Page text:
Mike Treadway came to Kyndryl to design scalable systems that are built to be adaptable. Treadway was selected to be part of the inaugural class of Kyndryl Distinguished Engineers, leading innovators who are shaping the future of Kyndryl and driving change in the industry.
What’s your role at Kyndryl?
I’m a software engineer, which means I write code, but I also do a lot of architecture work. There’s a big need to design successful systems that grow and scale as businesses change. If you build systems and software the right way, it allows you to adapt to those changes quickly. My role is to ensure that the technical architecture and the development is all going down that path. The challenge is to design our systems, processes, and approaches in a way that supports everything customers want and also supports what we need to do as a business, without having costs go through the roof.
What are some of the big initiatives you’re working on?
I have a couple big projects around artificial intelligence for IT operations — platform-building work that’s meant to streamline operations for our customers and also for our own professionals.
In general, we’re working hard to be more operationally efficient in how we leverage machine learning and AI across our business. It’s easy to say, ‘Hey, we’re going to build something brand-new, and everyone will move over to it.’ But it's nearly impossible to execute because clients want to bring their own tools and processes. That’s where my work and skillset proves incredibly useful.
What sent you down this path in technology?
As a little kid, I was making inventions all the time, taking things apart and putting them back together, pretending like I was building something new. And then I started coding in QBasic. After abandoning my career as a musician, I wanted to go back to my real love of software engineering. Being able to create code that saves people hours and hours of labor is very satisfying.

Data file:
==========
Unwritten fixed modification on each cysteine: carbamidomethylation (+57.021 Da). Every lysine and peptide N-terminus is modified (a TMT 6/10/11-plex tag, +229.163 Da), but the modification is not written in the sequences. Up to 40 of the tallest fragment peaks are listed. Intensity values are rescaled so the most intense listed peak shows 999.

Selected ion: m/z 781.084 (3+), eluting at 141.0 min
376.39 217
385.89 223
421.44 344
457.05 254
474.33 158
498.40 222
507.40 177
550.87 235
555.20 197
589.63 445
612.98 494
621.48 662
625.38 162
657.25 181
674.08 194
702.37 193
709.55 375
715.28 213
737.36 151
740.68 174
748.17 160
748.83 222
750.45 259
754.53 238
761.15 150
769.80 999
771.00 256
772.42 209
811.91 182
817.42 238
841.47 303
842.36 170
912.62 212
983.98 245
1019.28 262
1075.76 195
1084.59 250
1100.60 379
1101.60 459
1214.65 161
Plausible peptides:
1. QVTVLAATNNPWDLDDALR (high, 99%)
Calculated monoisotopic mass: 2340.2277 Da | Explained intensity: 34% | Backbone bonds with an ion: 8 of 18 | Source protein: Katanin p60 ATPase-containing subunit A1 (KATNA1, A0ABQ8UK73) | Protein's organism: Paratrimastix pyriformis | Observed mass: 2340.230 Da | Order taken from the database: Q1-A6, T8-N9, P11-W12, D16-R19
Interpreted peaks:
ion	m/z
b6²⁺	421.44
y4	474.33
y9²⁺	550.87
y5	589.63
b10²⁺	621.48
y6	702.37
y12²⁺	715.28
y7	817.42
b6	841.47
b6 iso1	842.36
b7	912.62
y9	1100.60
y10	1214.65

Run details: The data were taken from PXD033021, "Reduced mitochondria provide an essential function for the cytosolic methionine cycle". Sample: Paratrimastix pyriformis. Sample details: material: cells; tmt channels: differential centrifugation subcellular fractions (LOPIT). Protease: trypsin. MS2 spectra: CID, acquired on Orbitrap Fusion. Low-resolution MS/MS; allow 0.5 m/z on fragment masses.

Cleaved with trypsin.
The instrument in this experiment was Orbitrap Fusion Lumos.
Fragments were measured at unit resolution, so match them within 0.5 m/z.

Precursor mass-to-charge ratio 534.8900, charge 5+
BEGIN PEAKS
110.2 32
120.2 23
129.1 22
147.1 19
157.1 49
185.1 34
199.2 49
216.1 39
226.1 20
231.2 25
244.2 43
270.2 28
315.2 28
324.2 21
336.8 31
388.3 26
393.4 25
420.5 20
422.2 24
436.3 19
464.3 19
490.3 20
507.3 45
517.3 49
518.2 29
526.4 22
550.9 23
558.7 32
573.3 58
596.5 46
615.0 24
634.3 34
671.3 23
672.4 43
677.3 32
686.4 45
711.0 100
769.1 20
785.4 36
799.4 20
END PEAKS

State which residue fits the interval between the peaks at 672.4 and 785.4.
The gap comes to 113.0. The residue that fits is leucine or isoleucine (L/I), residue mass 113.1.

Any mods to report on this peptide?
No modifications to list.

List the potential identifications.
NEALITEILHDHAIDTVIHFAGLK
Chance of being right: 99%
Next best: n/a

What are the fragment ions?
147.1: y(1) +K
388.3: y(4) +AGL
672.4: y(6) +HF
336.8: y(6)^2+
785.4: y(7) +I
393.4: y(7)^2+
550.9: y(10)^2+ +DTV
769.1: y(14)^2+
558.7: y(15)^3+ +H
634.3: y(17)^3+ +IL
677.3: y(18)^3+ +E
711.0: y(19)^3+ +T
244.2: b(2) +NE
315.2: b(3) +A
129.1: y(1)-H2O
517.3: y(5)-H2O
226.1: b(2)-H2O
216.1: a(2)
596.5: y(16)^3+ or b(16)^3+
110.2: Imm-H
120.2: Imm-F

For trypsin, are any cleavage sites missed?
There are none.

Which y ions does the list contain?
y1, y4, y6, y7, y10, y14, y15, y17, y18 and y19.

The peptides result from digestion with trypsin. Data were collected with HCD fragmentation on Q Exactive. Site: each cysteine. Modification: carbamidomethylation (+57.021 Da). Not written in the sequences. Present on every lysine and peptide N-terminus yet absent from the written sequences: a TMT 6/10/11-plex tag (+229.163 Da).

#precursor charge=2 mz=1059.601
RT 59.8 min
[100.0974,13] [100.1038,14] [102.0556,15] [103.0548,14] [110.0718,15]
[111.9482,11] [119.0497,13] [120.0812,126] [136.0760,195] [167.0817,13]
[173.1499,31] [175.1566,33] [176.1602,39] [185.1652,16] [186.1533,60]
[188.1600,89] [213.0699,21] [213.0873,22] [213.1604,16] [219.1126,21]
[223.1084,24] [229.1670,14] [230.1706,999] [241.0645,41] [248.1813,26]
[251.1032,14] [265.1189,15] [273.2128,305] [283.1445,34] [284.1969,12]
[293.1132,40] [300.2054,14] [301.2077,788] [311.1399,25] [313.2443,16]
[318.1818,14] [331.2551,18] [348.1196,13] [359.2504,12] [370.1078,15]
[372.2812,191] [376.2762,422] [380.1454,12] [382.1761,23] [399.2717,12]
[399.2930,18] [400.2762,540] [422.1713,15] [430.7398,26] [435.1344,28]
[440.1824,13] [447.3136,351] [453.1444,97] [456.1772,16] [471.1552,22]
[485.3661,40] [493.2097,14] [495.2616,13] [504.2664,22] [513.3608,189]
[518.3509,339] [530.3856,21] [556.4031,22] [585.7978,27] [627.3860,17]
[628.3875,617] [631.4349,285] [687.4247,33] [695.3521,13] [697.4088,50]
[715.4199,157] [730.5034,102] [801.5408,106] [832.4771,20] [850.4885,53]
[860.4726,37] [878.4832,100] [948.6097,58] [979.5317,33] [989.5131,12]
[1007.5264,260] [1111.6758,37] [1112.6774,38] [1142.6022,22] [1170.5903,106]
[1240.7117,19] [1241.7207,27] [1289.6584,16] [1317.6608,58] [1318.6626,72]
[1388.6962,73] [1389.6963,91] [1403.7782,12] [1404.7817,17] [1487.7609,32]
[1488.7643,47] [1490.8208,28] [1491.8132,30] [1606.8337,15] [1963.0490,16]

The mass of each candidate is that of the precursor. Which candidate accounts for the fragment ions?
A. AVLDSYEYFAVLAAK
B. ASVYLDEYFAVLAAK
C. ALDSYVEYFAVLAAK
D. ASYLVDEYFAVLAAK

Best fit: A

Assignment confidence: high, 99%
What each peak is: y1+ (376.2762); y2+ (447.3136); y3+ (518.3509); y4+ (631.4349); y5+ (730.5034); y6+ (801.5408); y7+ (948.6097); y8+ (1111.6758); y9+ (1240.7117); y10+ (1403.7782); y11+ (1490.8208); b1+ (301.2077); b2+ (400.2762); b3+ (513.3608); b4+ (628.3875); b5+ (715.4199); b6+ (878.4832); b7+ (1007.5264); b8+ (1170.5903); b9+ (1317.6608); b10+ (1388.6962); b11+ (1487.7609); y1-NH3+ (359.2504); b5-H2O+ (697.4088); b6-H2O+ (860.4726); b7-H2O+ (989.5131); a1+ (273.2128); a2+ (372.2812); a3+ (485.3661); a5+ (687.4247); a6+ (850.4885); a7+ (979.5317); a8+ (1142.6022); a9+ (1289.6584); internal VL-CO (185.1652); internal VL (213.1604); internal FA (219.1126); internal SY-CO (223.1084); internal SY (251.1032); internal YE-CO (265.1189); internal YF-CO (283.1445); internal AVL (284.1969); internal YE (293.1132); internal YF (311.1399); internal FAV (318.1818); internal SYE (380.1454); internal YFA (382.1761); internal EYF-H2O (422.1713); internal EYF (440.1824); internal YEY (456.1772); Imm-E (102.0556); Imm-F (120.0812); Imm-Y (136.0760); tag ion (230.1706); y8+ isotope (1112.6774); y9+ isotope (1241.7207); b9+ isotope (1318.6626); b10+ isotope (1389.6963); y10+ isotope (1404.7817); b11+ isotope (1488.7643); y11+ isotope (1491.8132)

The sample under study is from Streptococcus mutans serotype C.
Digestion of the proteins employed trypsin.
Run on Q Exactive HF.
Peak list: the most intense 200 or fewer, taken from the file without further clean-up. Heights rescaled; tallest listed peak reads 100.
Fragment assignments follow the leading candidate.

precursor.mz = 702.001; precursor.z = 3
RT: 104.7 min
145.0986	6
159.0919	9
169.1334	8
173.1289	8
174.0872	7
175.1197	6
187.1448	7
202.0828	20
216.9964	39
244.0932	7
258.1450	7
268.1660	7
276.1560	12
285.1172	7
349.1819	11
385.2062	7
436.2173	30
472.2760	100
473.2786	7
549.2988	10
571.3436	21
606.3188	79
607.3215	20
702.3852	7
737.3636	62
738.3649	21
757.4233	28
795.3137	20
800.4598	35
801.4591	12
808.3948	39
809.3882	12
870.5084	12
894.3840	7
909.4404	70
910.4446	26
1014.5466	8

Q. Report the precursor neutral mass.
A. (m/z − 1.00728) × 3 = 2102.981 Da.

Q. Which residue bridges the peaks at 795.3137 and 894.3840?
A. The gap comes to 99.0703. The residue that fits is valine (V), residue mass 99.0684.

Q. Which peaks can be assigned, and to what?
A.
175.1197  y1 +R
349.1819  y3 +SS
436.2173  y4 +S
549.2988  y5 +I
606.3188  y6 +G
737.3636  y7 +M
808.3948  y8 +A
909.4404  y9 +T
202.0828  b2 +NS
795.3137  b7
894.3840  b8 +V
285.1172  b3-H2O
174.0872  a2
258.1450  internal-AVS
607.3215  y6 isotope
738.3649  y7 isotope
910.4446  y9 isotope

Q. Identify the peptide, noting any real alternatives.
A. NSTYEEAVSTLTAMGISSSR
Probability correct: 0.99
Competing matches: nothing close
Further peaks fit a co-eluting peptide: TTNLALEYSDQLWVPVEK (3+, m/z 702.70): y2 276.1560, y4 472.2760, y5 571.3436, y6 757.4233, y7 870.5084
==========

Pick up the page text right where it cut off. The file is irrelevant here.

At the same time, it seems like there’s a strong connection between your work in software development today and music, yes?
I think so, yes. When you’re composing and playing music, you’re working with interpretation, creativity, and development. I have all these notes that I can play, and when I put them together, that creates a new thing that makes people happy. Architecture is exactly the same; you just have different constraints. I completely see it as an art form.
Do you have any other hobbies that let you tap into your brand of technical creativity?
Well, I am a home beer brewer, and my setup is pretty involved.
My fermentation vessel has ‘Internet of Things’ devices that measure fermentation progress, temperatures, and automation which is going to a Raspberry Pi that I set up, so I can see all this data in visual graphs. I think I’m a little bit at the forefront there. It’s my nature to fully understand something. And then I like to build on that to create cool things, including beer.
How does being a Distinguished Engineer make you feel?
When a Distinguished Engineer speaks, you listen up. I feel more of a sense of responsibility than anything — not just to the company, but to my peers and the people I work with. To get to this level, it took a lot of hours and a lot of blood, sweat, and tears. I worked extremely hard. So I’m a bit relieved but also I’m so laser-focused on moving forward that it’s important for me to stop and savor. It’s truly a huge honor.
It's also worth saying: Kyndryl abounds with opportunity, and that’s because of our customer and industry diversity. Any new hire here who is looking to build their technical career is going to be exposed to a wide variety of cloud providers, technologies, industries, and types of customers, which makes you more diverse as an engineer. It gives you the opportunity to take the best parts of all these technologies to create new and interesting things, which is really cool.